India’s supreme court upholds the appointment of a gay lawyer over government objections

NEW DELHI, Jan 19 (Reuters) – India’s top court has reiterated its support for lawyer Saurabh Kirpal’s appointment as a judge in the Delhi High Court even after the central government objected to his request.

Kirpal’s name was first cleared in 2017, and it was approved by the Supreme Court in 2021. But the request was submitted by the government last November.

The government said Kirpal’s “passionate participation and commitment to the cause of gay rights” could influence his decisions and also oppose his candidacy because his partner is a Swiss citizen. .

The Supreme Court collegium, comprising the chief justice of India and two other senior judges, overruled all objections from the government and reiterated its recommendation for the appointment of Kirpal.

“There is no reason to think that the partner of the candidate, who is a Swiss National, will not like our country, because his country is a friendly country,” said the college in a statement, too. Thanks Kirpal for his insightful presentation.

“As a candidate for judge, his agenda has not been secret.”

Kirpal declined to reveal the Supreme Court’s support for his appointment.

Judges for the Supreme Court and 25 high courts in all of India are appointed through a quarter-century-old system that includes both judges and government officials.

A group of senior judges, known as the college, submits the names of candidates to the law department, and these names are approved when they clear security checks.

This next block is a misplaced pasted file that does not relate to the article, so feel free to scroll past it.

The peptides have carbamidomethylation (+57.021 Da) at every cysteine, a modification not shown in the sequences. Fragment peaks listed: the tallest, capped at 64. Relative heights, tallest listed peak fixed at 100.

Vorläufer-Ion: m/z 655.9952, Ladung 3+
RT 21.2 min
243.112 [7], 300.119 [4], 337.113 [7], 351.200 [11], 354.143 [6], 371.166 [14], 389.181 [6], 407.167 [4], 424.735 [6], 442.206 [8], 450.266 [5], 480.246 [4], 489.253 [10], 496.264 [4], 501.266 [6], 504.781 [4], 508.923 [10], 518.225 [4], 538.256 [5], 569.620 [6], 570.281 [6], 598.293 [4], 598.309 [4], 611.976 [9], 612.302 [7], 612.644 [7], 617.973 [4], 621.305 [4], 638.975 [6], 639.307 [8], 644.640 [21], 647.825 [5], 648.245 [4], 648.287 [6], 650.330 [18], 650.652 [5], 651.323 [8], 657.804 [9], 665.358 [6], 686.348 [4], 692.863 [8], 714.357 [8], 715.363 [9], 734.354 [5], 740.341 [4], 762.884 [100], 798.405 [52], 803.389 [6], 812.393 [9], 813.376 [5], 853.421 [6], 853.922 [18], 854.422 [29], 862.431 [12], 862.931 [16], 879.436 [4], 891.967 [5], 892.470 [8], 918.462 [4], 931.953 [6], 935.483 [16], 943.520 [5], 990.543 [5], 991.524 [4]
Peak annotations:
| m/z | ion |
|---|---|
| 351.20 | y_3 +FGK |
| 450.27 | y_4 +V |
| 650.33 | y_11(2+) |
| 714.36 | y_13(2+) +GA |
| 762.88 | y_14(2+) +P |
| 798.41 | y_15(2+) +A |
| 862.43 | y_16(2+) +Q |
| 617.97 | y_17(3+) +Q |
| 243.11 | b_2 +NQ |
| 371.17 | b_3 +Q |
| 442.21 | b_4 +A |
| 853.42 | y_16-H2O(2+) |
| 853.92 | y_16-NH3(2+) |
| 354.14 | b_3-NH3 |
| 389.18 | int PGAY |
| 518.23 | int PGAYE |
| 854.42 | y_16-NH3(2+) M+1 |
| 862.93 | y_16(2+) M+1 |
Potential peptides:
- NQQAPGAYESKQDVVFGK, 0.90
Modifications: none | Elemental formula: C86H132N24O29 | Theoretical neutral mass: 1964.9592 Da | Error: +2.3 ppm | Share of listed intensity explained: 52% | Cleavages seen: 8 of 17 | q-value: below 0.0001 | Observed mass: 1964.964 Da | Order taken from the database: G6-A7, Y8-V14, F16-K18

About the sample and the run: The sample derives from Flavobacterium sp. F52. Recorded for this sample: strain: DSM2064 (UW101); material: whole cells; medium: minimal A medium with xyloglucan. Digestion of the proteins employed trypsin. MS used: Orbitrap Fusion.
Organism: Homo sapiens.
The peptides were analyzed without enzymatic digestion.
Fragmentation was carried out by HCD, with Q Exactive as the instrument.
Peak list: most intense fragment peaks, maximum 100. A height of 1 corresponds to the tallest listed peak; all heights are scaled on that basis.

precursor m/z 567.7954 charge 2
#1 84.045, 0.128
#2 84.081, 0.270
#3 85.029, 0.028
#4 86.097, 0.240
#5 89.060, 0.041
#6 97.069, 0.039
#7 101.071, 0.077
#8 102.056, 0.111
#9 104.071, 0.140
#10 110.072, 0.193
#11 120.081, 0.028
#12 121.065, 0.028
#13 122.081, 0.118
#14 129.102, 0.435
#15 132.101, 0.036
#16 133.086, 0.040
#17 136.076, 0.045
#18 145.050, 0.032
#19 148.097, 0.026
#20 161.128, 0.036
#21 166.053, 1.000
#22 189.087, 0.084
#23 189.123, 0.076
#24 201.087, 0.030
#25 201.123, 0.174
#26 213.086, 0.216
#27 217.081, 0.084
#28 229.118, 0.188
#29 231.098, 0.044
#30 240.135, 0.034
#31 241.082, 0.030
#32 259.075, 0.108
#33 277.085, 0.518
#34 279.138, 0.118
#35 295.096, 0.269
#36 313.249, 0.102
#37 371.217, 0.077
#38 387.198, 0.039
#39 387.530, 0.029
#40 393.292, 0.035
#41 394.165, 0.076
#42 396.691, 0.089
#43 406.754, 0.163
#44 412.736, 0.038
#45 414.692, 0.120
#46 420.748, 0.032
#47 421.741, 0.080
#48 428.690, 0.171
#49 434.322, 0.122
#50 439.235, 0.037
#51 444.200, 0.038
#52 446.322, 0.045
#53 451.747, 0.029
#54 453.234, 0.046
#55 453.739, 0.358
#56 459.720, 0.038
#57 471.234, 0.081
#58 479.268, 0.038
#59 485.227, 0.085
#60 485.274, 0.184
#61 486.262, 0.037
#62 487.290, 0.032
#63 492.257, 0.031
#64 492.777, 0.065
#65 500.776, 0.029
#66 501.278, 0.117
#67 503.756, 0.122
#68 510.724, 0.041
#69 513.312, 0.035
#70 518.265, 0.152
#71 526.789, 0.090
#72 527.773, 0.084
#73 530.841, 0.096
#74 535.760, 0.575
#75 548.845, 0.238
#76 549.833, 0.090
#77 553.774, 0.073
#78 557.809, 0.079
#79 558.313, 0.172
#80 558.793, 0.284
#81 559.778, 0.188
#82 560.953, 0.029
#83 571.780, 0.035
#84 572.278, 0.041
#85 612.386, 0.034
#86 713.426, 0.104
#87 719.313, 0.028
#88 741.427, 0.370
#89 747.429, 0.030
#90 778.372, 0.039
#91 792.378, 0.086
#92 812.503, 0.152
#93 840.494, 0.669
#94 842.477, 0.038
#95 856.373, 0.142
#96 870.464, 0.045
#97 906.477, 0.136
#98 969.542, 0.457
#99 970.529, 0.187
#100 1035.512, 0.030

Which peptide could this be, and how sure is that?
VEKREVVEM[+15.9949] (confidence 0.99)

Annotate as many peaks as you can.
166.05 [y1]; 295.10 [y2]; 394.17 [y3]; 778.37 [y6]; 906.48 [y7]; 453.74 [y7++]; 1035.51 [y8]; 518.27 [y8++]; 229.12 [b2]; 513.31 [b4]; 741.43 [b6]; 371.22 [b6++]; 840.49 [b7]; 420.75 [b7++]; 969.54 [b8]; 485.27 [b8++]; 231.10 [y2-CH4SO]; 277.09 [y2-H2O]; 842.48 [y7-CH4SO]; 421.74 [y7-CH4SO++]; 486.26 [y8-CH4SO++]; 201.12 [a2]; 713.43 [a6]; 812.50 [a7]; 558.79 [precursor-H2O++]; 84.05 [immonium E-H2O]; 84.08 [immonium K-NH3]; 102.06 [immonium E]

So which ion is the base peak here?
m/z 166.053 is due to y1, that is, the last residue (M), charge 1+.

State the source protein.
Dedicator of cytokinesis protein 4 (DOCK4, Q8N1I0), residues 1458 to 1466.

The college requested the government to immediately deal with the reiterated recommendation. If elected, Kirpal will be India’s first acting judge.

In 2018, India’s colonial policy on homosexuality was repealed, but members of the feminist, gay, bisexual and transgender community continue to complain. (LGBT) in India due to lack of acceptance and discrimination in Indian society.

The support of the high court comes when senior government officials receive it said they want to have a greater role in the selection of judges, a demand that some lawyers and judges say threatens the independence of the court.

The government recently stopped passing candidates, without any reason.

Edited by Sudipto Ganguly and Bernadette Baum

Our standards: The Thomson Reuters Trust Principles.

(tagsTranslated)BACT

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